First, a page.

Tuesday 5 March 2019

Our PDA Story {week 42}

Time for another guest post in the series 'Our PDA Story', describing experiences of living with Pathological Demand Avoidance. The series aims to share different angles of living with PDA, in order to both educate others and to bring families together to feel less alone.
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The 'lightbulb moment' when reading about PDA is something which is often mentioned. Parents often feel that other descriptions of autism which are more commonly known about, such as Asperger's Syndrome for example, just don't quite 'fit' their child. This was certainly the case for us, and for this week's writer. 

It was going so well!  Too well.  I should have known it couldn’t last.  Since Christmas I have felt noticeably calmer than I have for the past 25 years and it felt so different;  so wonderfully different.  But then.  Several unrelated issues appeared and converged to form that perfect storm.  My carefully reduced levels of anxiety were suddenly replaced by the familiar feeling of being overwhelmed.  Almost permanently.  That out of body feeling or the feeling that I imagine people have when they are high on drugs;  here but not here.  Except that I don’t need to buy drink, drugs or anything else to get that feeling.  Besides, it’s not a feeling I would ever pay to achieve or ever choose to have – it’s unpleasant and unhelpfully debilitating.  When like this, I find myself spending vast amounts of the day just staring into space in a state of almost complete overwhelm whilst life goes on as normal around me and whilst I am sure I appear normal to everyone around me.

But I know I’m not normal.  I don’t have a guide dog, a crutch or a physical deformity that tells the rest of the world that I might need some help.  Yet the reality is that I do need help and support to negotiate day-to-day living;  without it, getting through the day is a pretty tremendous achievement.  It’s made more challenging by the fact that I’m a single mum.  So to support myself and S, I work full-time.  I absolutely love my work as an engineering consultant – it plays to my autistic strengths of being able to recall huge amounts of technical information and my love of learning.  However, with my extreme sensory sensitivities, an open plan office used to zap my energy and prevent me from concentrating.  In one job, I actually just took my stuff, found a desk on the top floor of the building in a large cupboard and set up there on the basis that someone would eventually move me.  They never did;  in fact, I don’t recall anyone even mentioning it.  They would just come upstairs and talk to me in my cupboard.  I look back now and realise that was one of my first attempts at accommodating my own needs;  not wants but things that I need to be able to exist and function.  Quiet comes high on that list and the large cupboard on the top floor was certainly that!  Things improved for me when I managed to find a position that was home-based.  Home working over the last 5 years has enabled me to unstick myself from the ceiling primarily, I believe, because I’ve kept myself predominantly in environments where I can cope and where I'm not triggered so often.  Giving myself more of a chance to calm down over those year, my anxiety levels to began to recede from the cliff edge that I had existed on for so many years.  I regularly joke that I go to work for a rest…..except that it’s true;  life outside of working hours is WAY more demanding than at work.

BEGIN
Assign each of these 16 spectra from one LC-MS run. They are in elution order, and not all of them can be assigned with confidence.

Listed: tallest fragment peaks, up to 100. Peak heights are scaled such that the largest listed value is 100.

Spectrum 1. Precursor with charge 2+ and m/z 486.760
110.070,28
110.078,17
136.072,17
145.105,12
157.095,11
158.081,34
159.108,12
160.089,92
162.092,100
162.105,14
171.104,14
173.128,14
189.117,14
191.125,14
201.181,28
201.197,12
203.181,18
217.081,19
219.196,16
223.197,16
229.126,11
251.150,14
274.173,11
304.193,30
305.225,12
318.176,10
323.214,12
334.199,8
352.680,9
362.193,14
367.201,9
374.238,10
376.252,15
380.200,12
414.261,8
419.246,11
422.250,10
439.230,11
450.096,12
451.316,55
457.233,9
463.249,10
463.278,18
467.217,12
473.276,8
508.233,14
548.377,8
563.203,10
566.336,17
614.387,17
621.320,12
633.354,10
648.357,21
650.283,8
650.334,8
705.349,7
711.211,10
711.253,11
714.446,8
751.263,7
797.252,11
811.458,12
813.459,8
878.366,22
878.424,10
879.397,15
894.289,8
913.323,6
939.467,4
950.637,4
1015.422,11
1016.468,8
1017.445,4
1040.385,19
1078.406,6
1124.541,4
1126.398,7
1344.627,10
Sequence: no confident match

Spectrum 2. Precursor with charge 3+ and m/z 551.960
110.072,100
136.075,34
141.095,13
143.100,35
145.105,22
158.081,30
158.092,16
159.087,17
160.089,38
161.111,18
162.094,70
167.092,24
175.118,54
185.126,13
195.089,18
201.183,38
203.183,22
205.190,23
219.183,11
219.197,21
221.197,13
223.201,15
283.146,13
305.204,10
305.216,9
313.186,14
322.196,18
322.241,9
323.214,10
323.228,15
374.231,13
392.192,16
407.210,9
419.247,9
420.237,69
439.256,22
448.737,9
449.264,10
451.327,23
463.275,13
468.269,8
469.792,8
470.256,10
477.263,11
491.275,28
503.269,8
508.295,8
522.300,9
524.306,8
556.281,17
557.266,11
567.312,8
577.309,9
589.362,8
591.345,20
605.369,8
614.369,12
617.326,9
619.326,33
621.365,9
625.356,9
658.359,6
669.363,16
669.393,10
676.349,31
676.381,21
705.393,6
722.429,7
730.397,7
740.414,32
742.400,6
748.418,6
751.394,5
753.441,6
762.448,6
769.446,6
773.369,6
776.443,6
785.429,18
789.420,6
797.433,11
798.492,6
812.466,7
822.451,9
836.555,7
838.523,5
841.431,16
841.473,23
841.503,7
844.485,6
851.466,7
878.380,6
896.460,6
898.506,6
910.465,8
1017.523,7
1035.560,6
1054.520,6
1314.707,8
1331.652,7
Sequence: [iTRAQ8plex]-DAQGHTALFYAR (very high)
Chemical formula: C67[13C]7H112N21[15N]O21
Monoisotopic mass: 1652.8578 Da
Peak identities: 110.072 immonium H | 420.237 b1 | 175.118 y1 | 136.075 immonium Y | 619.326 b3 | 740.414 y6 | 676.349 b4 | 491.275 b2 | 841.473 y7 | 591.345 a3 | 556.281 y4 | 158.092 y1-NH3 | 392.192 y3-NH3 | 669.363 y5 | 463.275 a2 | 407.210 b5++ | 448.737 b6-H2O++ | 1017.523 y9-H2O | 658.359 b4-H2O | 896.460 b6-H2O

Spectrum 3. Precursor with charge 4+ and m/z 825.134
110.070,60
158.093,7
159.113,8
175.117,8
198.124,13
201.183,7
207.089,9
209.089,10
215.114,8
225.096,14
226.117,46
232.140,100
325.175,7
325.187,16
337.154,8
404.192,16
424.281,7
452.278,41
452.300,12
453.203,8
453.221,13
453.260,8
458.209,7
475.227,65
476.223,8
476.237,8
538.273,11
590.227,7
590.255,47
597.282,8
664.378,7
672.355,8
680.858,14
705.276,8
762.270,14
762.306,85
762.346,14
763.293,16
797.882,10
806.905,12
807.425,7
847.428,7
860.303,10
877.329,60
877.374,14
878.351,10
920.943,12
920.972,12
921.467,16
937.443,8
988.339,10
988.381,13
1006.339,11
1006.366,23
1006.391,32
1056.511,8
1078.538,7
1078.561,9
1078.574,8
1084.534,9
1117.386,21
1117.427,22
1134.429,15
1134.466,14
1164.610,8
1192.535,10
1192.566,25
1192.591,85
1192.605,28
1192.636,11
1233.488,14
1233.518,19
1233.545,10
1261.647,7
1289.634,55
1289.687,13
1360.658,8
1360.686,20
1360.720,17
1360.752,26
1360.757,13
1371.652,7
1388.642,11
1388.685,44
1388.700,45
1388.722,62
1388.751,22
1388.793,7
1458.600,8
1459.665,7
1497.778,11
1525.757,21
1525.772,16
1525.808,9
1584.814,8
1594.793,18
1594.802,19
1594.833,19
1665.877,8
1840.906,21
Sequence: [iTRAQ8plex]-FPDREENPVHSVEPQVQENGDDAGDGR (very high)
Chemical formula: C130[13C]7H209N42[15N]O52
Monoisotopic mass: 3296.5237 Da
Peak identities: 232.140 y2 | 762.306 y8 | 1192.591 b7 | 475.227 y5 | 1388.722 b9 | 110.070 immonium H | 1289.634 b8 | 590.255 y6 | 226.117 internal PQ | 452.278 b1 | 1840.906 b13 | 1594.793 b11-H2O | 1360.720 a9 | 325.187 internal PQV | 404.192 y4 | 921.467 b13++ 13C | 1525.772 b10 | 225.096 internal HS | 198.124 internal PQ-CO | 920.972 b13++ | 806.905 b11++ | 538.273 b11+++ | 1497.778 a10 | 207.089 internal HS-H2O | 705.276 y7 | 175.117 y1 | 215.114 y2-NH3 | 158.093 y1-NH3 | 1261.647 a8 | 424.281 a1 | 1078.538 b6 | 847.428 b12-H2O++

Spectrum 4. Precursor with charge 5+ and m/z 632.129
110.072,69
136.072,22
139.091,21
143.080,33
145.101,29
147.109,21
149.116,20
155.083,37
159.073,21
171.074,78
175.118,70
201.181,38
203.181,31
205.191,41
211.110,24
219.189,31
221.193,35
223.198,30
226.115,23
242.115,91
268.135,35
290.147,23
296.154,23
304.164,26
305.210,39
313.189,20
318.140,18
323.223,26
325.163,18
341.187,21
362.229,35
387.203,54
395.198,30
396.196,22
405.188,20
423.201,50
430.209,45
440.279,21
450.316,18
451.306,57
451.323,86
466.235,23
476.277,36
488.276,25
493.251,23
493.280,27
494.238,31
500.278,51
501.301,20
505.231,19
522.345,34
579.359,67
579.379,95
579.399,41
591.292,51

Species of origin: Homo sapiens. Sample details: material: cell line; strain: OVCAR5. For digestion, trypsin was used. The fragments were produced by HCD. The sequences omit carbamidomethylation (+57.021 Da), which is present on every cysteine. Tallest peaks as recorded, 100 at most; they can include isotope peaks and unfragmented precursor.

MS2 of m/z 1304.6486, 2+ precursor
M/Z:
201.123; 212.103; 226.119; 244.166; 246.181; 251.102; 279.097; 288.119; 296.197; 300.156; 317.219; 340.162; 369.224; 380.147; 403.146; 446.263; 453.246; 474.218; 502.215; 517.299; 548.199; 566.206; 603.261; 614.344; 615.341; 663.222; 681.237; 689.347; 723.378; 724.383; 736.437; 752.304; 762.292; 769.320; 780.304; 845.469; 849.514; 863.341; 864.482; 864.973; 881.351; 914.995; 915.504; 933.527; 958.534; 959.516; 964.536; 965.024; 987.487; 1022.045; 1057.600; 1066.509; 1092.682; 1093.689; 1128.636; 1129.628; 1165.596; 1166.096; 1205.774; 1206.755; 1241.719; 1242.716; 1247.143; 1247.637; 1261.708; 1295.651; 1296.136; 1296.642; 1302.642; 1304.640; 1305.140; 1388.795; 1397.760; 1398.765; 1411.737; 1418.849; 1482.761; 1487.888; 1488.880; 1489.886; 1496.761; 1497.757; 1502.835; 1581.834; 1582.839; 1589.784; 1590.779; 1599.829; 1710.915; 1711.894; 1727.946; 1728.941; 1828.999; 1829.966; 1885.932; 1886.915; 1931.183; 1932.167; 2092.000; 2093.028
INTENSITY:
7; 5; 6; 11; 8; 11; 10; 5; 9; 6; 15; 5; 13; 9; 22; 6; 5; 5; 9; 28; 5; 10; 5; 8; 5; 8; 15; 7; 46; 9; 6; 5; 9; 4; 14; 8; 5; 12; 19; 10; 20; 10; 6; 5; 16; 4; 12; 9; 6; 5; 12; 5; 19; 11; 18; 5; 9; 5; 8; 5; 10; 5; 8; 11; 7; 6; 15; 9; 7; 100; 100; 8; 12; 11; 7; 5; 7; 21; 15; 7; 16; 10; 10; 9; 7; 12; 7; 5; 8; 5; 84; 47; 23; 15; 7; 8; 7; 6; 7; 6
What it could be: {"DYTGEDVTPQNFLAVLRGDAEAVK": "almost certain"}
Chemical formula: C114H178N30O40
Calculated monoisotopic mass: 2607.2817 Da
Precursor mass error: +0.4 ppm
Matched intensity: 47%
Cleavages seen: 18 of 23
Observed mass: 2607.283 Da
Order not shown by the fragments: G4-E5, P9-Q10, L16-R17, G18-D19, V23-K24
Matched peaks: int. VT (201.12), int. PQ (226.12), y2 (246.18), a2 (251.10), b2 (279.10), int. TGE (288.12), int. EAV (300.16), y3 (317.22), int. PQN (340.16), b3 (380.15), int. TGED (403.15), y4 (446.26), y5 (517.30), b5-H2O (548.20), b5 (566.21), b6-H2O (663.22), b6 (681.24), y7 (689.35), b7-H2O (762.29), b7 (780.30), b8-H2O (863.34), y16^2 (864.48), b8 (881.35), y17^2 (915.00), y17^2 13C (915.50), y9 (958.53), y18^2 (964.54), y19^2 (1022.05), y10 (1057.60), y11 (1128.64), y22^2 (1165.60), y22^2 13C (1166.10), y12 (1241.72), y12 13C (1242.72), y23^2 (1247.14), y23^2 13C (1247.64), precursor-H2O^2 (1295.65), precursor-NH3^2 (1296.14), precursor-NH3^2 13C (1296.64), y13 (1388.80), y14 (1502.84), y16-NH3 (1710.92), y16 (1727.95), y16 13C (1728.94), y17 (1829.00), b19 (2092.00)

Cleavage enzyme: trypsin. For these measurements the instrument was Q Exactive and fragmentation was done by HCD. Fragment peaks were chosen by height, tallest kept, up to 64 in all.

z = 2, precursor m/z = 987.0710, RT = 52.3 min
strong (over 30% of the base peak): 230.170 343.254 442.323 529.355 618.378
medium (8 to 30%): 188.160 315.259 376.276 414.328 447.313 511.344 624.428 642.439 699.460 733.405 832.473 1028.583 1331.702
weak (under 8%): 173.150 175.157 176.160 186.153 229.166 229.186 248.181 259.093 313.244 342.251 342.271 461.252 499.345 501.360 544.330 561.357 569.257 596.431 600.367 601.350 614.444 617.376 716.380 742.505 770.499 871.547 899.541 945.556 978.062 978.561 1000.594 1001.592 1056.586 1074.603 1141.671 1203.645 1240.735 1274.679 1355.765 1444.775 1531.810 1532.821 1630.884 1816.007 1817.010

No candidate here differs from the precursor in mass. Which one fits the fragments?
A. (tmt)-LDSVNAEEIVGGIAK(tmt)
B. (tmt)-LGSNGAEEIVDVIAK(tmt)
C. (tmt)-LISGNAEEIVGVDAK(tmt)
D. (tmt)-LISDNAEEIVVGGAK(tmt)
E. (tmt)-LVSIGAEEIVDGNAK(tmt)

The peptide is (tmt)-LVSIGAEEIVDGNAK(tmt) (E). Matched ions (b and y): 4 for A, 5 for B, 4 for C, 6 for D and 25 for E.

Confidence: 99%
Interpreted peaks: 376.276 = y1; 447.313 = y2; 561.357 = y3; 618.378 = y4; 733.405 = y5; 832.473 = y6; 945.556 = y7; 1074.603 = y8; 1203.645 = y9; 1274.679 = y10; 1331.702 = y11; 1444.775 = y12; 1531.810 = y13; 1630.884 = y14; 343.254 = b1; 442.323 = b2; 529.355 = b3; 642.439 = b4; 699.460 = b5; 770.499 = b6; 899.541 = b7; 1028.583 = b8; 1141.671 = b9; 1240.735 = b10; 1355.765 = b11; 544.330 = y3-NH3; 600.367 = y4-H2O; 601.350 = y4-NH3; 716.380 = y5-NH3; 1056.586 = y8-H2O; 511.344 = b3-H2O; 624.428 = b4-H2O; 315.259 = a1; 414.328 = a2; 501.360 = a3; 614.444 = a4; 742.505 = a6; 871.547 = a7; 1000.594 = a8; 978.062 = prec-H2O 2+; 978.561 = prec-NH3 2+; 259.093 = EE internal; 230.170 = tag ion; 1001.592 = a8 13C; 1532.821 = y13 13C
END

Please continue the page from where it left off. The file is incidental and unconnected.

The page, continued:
I work to support our incredible team of two;  S (the teenager) and me.  And we are DEFINITELY  a team…..that’s how we manage to cope.  He helps me when I’m not coping and I help S (a lot).  In many ways, S is very fortunate.  He has a mum who understands PDA from the inside out;  who has lived her life being that mix of both autistic and anxious to the point of being demand avoidant.  From birth, there has been nothing that S has ever done that I haven’t understood…..even when everyone around us was baffled.  To me it was blindingly obvious that he wasn’t coping and why he wasn’t coping.  S was just more publicly demonstrable about not coping than I tend to be.  But ironically, it was at these points that I was even less able to help him.  His outbursts sent me in a demand and sensory spin and it took all my resolve not to have a public meltdown myself;  desperately trying to hold myself together, I was in no state to help him, even though these were his greatest times of need.  The reality back then was that I couldn't manage to be in the same room as my son for more than 5 minutes without needing a break;  I sought sanctuary in the downstairs toilet because it was small, quiet and warm.  What kind of mother did that make me?  What kind of mother was I that I dissolved into tears and then invariably had a meltdown when we got back to the privacy of our home, or melted down more publicly when I had to attend school and try to explain what S needed to teachers who were convinced they were right when they couldn’t have been more wrong?  These times were degrading and I know I lost all credibility with school staff, receiving all kinds of labels and the comment of “Mrs W, we’ve never had a parent like you before”.  I still don’t know what exactly that comment was meant to mean.